In another demonstration of how highly investors are valuing the sector, the share prices of two of the world’s biggest publicly traded veterinary-hospital companies — CVS Group and Pets at Home, both of Britain — have rocketed to record highs in recent months amid upgrades to their expected profits that are pinned, at least partly, on a pandemic pet boom.

In a sign that rapid growth comes with risks, CVS noted that its annual staff vacancy rate (the number of veterinary vacancies compared with the total number of roles) had risen to 8.3%, up from 6.9% in the previous fiscal year. The widening deficit, which puts pressure on CVS to raise salaries to attract talent, came “in light of the expansion in the number of new roles created to service the increase in demand,” it said.

Mars, as a private company, doesn’t have to disclose its financial performance. However, last month it announced that it was investing $US500 million in its North American veterinary businesses by 2025. The move involves introducing a US$15 per hour wage floor that will be fully in place by the end of 2022, improving educational and career development pathways for veterinarians, and providing student-debt relief, Mars said.

In Canada, IVC Evidensia’s move on VetStrategy shakes up a market that had already attracted attention from large U.S. corporations. Mars, through its VCA Animal Hospitals group, owns “100-plus” practices in Canada, according to its website. National Veterinary Associates, a U.S.-headquartered company acquired in 2019 by the German private equity firm JAB Investors, also has a large presence there, with 61 practices listed on its website. The total number of practices in Canada, as of 2020, was around 3,300, according to the Canadian Veterinary Medical Association.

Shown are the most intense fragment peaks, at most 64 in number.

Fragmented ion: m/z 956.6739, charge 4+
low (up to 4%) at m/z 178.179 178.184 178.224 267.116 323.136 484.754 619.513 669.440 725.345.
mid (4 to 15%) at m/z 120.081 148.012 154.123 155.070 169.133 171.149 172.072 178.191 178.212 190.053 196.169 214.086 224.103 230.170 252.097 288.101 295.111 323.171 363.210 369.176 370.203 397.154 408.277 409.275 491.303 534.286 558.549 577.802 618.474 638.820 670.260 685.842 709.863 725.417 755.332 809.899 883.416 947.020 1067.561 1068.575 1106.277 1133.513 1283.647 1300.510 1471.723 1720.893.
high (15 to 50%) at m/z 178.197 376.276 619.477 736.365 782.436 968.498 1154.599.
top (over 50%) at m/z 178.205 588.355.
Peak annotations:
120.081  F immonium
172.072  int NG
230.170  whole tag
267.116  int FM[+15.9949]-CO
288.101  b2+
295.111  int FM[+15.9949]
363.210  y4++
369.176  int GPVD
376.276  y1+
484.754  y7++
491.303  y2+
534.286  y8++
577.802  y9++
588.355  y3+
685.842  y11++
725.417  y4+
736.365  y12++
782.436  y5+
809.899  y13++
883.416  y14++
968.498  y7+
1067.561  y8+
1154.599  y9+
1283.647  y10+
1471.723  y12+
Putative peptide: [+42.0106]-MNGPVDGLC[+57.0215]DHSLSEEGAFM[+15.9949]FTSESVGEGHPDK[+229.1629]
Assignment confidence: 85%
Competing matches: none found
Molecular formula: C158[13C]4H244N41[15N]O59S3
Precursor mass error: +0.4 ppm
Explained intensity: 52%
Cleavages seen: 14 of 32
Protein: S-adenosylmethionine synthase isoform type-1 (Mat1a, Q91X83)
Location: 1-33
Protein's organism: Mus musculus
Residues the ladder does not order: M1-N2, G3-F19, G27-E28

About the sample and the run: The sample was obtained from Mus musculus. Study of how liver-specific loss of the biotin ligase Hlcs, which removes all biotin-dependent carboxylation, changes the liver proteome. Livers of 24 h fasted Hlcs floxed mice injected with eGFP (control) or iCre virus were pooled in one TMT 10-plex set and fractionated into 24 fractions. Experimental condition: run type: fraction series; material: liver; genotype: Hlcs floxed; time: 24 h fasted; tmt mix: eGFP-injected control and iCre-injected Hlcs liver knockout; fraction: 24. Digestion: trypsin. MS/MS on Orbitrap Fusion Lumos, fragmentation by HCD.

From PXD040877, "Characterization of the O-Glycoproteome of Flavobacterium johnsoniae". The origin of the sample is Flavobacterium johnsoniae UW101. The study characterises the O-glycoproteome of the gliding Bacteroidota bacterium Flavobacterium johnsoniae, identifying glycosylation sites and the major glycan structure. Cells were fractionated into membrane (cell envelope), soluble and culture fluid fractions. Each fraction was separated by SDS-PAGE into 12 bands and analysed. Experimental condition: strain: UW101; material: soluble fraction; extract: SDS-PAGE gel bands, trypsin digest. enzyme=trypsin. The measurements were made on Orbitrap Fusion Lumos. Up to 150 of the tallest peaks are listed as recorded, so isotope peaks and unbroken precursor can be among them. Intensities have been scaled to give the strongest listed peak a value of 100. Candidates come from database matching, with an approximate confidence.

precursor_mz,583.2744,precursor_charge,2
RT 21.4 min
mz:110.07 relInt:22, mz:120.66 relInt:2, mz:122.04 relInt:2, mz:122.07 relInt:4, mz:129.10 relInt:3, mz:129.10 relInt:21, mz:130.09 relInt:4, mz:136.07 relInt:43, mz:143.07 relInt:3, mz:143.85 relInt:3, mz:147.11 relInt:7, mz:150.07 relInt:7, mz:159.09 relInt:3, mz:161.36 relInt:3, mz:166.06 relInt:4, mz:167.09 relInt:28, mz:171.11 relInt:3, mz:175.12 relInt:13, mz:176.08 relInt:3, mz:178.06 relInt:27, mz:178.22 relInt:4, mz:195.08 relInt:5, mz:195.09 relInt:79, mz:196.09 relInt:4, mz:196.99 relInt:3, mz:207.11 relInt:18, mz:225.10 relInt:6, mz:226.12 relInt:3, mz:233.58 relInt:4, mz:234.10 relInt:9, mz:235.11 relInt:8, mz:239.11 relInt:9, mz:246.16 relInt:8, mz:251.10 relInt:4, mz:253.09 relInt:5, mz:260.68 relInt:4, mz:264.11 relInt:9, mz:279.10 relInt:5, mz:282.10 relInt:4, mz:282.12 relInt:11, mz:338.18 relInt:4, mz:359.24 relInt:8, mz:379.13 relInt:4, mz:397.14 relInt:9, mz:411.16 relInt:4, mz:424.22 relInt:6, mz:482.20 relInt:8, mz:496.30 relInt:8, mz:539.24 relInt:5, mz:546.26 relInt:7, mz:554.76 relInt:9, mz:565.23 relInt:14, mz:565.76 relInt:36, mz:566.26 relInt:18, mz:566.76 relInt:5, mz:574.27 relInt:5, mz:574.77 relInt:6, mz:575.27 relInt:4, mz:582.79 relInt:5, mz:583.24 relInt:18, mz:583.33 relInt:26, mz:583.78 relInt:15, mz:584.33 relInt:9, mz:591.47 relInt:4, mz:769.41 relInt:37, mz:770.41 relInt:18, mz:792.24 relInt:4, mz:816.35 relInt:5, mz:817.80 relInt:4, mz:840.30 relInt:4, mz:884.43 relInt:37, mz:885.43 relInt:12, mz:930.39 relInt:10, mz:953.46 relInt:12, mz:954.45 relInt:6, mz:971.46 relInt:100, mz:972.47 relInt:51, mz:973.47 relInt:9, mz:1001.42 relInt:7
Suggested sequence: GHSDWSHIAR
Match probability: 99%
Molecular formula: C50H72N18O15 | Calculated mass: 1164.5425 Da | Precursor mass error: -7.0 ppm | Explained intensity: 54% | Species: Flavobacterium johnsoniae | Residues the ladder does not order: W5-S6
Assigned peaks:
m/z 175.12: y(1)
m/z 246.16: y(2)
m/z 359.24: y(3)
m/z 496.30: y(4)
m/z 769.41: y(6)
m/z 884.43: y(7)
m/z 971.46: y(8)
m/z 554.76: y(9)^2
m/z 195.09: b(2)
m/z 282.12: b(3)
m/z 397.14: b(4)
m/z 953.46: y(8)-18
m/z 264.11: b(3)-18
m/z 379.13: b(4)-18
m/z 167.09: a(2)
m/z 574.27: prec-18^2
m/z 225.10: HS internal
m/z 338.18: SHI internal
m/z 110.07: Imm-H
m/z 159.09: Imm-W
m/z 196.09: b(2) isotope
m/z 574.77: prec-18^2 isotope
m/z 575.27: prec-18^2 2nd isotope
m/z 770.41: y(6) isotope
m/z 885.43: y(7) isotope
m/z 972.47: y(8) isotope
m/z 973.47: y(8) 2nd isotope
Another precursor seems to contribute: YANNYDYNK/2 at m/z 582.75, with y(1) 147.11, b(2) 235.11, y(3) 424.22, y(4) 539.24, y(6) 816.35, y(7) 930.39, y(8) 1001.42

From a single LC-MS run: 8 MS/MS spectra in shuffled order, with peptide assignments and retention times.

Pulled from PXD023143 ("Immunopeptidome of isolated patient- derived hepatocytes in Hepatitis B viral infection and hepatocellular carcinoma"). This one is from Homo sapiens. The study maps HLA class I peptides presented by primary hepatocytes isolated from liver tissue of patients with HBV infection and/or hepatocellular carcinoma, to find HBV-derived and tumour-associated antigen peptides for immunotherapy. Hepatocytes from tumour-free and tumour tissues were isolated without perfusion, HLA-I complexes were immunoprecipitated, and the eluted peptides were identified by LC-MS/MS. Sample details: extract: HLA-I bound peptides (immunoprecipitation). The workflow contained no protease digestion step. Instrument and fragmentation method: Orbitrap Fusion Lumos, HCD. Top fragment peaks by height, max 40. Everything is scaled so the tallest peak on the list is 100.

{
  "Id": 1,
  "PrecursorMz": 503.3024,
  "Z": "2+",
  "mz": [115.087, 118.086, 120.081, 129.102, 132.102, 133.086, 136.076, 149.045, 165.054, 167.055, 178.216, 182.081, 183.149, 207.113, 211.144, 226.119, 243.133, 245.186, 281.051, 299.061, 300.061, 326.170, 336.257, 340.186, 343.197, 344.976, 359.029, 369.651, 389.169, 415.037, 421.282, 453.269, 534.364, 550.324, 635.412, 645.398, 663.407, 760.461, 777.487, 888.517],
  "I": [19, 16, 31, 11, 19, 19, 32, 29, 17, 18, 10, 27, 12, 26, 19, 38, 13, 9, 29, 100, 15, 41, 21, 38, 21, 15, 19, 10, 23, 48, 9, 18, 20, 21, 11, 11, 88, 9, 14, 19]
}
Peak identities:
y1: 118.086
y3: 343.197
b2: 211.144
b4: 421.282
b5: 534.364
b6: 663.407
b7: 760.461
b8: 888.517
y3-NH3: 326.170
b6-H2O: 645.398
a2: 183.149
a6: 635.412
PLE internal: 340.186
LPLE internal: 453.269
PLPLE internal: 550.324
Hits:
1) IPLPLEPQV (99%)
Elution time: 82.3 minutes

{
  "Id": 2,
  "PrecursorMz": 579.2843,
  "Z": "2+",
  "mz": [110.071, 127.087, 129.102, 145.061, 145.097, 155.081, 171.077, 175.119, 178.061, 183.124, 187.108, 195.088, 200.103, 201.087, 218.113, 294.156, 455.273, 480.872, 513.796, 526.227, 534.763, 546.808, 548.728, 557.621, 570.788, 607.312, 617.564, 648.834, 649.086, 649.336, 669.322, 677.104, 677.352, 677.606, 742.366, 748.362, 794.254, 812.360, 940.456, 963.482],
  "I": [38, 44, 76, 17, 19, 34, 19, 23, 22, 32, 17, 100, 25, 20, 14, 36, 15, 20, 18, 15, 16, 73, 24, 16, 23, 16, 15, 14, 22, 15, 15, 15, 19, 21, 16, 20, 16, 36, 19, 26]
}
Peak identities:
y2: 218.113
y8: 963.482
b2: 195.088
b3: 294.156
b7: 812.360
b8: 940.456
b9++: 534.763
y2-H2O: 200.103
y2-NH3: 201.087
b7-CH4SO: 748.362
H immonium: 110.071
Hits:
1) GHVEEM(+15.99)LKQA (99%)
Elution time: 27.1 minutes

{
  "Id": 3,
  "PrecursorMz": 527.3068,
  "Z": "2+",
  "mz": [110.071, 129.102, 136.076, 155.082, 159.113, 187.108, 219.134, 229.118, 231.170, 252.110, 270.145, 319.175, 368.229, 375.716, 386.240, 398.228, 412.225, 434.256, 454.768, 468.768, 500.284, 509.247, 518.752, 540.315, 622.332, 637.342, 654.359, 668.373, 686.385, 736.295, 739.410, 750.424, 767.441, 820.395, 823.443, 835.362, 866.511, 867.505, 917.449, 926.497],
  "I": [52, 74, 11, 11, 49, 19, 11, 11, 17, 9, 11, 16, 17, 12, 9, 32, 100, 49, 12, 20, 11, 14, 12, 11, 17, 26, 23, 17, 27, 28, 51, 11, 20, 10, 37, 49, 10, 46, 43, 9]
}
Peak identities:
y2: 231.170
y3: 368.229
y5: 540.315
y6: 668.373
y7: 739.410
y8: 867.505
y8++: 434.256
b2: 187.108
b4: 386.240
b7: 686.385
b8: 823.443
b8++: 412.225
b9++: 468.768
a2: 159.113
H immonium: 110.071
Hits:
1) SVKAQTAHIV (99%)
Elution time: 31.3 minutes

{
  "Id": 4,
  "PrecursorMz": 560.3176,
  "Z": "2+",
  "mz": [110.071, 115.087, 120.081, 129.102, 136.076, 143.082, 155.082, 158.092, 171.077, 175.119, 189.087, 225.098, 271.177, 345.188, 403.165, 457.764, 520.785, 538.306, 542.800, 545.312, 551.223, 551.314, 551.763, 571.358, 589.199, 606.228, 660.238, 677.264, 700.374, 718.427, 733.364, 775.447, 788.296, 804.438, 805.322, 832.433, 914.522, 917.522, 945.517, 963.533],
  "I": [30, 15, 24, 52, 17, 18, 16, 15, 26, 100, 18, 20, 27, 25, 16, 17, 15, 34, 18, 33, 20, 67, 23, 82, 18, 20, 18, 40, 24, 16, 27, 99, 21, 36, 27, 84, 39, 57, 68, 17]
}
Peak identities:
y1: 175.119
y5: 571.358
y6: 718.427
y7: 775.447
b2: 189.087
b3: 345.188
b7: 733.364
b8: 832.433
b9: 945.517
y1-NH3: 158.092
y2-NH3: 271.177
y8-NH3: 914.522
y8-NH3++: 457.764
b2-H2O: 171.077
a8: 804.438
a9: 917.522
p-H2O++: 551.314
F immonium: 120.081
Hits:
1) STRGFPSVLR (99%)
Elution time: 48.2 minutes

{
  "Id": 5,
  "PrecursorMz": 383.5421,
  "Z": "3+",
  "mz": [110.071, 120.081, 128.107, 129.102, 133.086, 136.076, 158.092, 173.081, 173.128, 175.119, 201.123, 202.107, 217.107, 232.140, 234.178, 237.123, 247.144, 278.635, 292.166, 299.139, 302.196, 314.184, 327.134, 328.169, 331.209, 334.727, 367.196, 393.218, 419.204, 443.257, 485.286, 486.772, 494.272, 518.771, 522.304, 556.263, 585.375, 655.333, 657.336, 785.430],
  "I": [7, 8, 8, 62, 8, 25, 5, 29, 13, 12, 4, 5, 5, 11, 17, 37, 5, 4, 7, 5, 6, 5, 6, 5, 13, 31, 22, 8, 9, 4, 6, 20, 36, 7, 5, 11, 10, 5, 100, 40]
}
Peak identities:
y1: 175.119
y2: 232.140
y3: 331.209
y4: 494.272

IVC Evidensia already has a presence in Canada, having acquired in May a “significant share” of a French pet funeral company, Veternity, which has expanded into various countries, including Canada and the U.S.

VIN News Service commentaries are opinion pieces presenting insights, personal experiences and/or perspectives on topical issues by members of the veterinary community. To submit a commentary for consideration, email news@vin.com.


https://news.vin.com/default.aspx?pid=210&catId=612&Id=10464850

Previous article
Next articleKids’ COVID-19 cases continue to rise in US
Experienced Veterinarian with a demonstrated history of working in the veterinary medicine. Skilled in GIS and Applied Epidemiology, Vaccines, and Animal Welfare. Strong community and social services professional with a Master’s Degree focused on Veterinary Preventive Medicine. In Charge of Animal Disease Study, and Surveillance Bureau. Expert on Disease Study, Surveillance, Early Warning/Response, Client Training, and Development. Executive Officer for projects avoiding spread of diseases, COVID-19 Pandemic Broadcaster. Works at Iran Veterinary Organization; 2000 - present. Graduated from Veterinary Faculty of Shiraz University, Shiraz, Iran.

LEAVE A REPLY

Please enter your comment!
Please enter your name here

Time limit is exhausted. Please reload CAPTCHA.